A former Prestatyn post office manager who stole from his employers has dropped his claim that he gave £50,000 to a homeless man in Liverpool.

Following discussions at Mold Crown Court today an agreed order was made under The Proceeds of Crime Act that Justin Faddes had a criminal benefit of £104,781.

He was ordered by Judge Niclas Parry to pay £54,762 in confiscation within three months or serve an additional 12 months in prison.

The court was initially told that it would be a contested hearing and that Faddes claimed that the available amount was nil because he had given the cash away in a ruck sack to a homeless man in Liverpool.

His barrister Simon Killeen said that his client was aware of the evidential difficulties that he had.

Prosecuting barrister Matthew Curtis said that the claim had been thoroughly investigated by the police.

Faddes said that he had been to McDonalds where he bought some food and had then gone out into the street where he handed over the rucksack containing the cash to an unknown homeless man.

But CCTV had been checked, he did not have a rucksack when he left McDonalds.

It was the prosecution case that he was a dishonest man who had “squirreled the money away”, he alleged.

Following a break, the figures were agreed – the benefit figure was the amount stolen with interest, and the £54,762 figure to include the unaccounted money, some fishing equipment and a watch.

In March Faddes, 37, was jailed for 27 months after a court heard how he yearned for the good life, took £103,000 from the safe at the sub Post Office in Prestatyn and disappeared.

He lived under false names in hotels in various parts of the country – and paid in cash – and claimed to be spending £650 a day.

But he got fed up, felt lonely and was tired of looking over his shoulder – so gave himself up to police in Liverpool.

He gave £500 to an officer and said “that’s from the theft”.

Judge Niclas Parry, who jailed him for 27 months after he admitted theft, rejected his story at the time of sentence and said that there was no homeless man in Liverpool “driving around in a Porsche.”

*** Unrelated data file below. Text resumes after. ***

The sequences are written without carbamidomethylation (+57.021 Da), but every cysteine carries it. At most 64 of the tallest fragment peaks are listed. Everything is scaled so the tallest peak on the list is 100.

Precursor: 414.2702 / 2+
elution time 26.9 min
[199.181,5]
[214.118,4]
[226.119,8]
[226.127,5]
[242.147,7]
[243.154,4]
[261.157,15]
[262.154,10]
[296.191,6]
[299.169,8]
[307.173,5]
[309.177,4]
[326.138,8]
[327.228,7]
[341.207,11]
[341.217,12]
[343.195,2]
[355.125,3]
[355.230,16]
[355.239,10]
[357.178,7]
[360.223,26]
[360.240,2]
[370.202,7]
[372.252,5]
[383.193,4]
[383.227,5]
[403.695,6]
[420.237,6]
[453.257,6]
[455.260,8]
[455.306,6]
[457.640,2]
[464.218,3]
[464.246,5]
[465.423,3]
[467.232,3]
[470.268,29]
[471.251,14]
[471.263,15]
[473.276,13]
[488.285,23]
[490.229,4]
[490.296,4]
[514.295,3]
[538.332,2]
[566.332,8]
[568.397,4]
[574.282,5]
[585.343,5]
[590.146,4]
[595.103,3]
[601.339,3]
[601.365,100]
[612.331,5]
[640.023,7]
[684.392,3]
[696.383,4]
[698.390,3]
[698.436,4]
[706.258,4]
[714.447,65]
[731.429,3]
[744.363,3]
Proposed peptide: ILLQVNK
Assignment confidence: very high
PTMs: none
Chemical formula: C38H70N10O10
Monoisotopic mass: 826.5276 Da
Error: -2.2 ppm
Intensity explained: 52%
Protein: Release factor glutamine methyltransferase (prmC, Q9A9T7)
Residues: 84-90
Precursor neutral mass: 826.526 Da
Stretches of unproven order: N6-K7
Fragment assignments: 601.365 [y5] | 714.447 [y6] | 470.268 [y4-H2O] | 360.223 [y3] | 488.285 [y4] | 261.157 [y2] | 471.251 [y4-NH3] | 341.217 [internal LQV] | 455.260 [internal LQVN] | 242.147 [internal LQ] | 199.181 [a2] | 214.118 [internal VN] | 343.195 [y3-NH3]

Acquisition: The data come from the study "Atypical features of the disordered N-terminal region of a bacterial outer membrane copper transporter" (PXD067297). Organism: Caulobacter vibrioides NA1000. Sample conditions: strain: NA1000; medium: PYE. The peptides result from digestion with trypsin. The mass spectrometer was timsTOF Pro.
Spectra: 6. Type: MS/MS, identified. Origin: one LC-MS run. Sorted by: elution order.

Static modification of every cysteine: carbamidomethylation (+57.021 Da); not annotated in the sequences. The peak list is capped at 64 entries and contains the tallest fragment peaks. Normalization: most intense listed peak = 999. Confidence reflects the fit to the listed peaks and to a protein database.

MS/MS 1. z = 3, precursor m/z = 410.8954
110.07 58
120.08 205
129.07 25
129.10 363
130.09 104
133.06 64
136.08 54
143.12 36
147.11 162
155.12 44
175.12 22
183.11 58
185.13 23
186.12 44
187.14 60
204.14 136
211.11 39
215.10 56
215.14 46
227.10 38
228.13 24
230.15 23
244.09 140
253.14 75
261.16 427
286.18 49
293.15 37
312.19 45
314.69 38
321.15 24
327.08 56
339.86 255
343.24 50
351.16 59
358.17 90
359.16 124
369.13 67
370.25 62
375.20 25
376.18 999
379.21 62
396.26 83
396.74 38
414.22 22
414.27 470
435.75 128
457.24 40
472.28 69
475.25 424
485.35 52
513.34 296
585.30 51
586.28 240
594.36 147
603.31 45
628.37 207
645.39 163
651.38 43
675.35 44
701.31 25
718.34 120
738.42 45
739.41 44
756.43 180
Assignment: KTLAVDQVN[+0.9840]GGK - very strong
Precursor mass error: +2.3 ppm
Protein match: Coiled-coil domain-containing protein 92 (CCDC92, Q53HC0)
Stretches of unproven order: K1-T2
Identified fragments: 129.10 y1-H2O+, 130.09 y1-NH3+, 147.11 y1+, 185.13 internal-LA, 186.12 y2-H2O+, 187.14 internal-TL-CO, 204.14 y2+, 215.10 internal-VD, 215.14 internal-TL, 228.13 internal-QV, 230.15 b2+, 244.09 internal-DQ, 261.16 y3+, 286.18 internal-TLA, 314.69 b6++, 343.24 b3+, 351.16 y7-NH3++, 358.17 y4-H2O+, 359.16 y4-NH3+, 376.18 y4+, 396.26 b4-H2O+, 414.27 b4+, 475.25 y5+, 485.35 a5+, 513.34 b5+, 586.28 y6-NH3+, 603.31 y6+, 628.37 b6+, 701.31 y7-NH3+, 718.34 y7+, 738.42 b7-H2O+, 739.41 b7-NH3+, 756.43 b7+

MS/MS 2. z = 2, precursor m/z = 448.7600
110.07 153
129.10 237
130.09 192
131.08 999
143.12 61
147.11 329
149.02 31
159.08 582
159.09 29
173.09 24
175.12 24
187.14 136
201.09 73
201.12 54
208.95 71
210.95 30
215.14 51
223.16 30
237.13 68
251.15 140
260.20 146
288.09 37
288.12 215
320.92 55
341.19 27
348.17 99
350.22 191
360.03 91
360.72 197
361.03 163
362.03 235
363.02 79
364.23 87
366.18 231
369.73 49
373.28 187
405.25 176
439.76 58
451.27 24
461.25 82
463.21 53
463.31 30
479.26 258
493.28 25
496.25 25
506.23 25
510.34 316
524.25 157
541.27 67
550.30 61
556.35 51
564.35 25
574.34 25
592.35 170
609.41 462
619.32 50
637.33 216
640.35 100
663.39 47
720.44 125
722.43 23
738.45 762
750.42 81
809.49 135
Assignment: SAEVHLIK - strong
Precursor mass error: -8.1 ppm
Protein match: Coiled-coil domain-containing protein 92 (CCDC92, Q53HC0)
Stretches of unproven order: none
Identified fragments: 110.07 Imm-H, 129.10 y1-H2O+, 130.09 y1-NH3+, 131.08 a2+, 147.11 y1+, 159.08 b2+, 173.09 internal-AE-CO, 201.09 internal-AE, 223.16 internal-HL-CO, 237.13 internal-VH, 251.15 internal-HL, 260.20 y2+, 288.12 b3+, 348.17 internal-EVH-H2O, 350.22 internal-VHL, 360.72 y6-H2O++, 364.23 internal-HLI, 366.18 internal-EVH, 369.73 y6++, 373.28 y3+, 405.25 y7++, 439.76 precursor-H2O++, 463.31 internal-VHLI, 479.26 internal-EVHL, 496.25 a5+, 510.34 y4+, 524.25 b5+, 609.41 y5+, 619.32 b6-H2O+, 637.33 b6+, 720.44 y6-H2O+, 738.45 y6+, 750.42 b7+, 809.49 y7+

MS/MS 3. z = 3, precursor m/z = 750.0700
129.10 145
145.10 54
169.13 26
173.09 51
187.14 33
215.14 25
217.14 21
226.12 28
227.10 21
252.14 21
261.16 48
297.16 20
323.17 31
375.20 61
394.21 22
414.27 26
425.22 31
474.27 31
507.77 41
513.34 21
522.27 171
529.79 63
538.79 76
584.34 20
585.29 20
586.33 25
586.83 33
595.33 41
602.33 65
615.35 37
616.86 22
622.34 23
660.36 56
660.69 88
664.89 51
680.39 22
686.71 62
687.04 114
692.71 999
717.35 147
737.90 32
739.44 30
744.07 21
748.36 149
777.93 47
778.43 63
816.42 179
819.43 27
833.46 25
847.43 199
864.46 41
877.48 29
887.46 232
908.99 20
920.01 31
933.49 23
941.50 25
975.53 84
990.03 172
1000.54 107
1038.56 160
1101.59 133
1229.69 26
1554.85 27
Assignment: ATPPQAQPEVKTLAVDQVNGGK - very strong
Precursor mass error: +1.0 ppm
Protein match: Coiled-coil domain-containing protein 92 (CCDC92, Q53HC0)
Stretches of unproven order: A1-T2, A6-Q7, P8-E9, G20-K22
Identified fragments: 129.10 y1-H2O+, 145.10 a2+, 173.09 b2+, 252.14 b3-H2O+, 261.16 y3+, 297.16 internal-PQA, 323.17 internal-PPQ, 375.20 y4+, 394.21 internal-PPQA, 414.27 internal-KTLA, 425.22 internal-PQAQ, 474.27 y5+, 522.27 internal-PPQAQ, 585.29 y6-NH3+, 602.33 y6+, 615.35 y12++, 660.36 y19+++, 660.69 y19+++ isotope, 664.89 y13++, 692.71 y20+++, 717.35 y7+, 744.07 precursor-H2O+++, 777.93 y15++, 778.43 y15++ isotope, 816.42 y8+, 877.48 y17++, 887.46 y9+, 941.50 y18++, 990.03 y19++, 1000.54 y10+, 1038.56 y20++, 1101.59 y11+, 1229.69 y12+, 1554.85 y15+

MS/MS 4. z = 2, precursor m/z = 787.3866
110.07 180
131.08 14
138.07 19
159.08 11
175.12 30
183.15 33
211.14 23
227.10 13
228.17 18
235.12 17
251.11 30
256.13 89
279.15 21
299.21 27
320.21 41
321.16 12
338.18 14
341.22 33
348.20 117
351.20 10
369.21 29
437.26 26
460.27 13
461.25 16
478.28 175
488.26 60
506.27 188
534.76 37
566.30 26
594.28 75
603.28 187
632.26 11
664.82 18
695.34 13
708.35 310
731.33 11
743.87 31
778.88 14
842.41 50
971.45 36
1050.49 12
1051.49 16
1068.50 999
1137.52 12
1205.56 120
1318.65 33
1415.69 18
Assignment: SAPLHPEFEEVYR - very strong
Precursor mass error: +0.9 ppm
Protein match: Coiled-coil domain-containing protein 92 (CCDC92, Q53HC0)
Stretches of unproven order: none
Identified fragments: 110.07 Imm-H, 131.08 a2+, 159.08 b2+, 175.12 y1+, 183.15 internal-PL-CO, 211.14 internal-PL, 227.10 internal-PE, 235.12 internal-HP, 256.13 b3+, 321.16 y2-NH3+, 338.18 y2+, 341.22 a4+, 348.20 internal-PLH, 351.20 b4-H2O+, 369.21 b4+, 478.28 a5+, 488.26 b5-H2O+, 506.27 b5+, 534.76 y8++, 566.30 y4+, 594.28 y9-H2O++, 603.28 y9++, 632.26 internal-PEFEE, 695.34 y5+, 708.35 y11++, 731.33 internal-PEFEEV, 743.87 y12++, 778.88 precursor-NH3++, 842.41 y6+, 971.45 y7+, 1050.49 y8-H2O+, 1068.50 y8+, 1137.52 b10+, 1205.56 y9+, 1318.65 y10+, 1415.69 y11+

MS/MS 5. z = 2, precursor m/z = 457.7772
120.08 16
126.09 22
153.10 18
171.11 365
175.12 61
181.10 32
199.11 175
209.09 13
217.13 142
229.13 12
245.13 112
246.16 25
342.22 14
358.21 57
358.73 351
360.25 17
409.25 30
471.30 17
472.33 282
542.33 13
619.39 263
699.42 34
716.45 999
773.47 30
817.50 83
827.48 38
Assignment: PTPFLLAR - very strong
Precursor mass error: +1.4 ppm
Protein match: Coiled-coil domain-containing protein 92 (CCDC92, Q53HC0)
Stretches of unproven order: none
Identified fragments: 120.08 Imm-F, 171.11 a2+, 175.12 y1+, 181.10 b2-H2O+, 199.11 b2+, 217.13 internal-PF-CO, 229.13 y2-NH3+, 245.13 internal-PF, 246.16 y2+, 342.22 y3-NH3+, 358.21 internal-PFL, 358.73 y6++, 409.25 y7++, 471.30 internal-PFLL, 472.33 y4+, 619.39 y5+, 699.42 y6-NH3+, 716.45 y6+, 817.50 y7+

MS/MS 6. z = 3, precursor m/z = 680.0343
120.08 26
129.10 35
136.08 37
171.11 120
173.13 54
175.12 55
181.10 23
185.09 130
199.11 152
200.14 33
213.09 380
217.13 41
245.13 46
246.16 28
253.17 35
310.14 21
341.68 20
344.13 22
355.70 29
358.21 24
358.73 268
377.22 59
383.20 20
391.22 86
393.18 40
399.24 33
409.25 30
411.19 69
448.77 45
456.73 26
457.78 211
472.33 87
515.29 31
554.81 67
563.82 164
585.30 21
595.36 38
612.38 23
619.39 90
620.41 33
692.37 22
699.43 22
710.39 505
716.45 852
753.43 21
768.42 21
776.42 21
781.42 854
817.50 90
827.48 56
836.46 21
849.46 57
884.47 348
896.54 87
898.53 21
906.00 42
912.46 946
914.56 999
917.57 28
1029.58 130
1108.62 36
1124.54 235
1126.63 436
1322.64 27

He said: “For the record, I utterly reject any suggestion that the money was paid to a worthy cause,” he said.

“It has gone over a bookie’s shelf and over a bar.

“This is a case about greed.”

It had been “a senseless and wasteful theft” involving a significant sum of money and a serious breach of trust.

Faddes, who lived at The Robin Hood Caravan Park in Rhyl, was the manager at a sub post office at a Spar store at Prestatyn. All but the £500 handed to police was outstanding.

In January, he was seen on CCTV to be the last one to leave and he was carrying a bag over his shoulder.

The following morning he did not turn up, staff asked him in a message if he was running late, but there was no response.

Another manager was called to gain access to the safe.

There was no money inside and the police and the area manager being called.

An audit showed that £103,395 was missing.

A note apologised for what he had done and he disappeared until he handed himself in to police on March 6.

Interviewed, Faddes said that he knew that there was “loads of money” in the safe and wanted to start a new and better life.

He bagged it for collection, stayed behind and said he left a note in the safe apologising to staff for what he had done.

The defendant told how he packed a bag and tried to find a train station without CCTV – but could not do so.

He took a bus and a taxi to Chester intending to go to Blackpool.

The defendant said that he stayed in a number of hotels in different parts of the country under different aliases and paid in cash.

But he became lonely, was tired of looking over his shoulder and missed his family.

In Liverpool he decided to hand himself in – but said he tried but failed to flag down a number of police cars and ended up being assaulted on one occasion by a member of the public.

He took the view that the company would be insured and alleged that he had handed the remaining £50,000 to a homeless man in the city.

But he was later shocked to find out that the company operating the sub Post Office was not insured.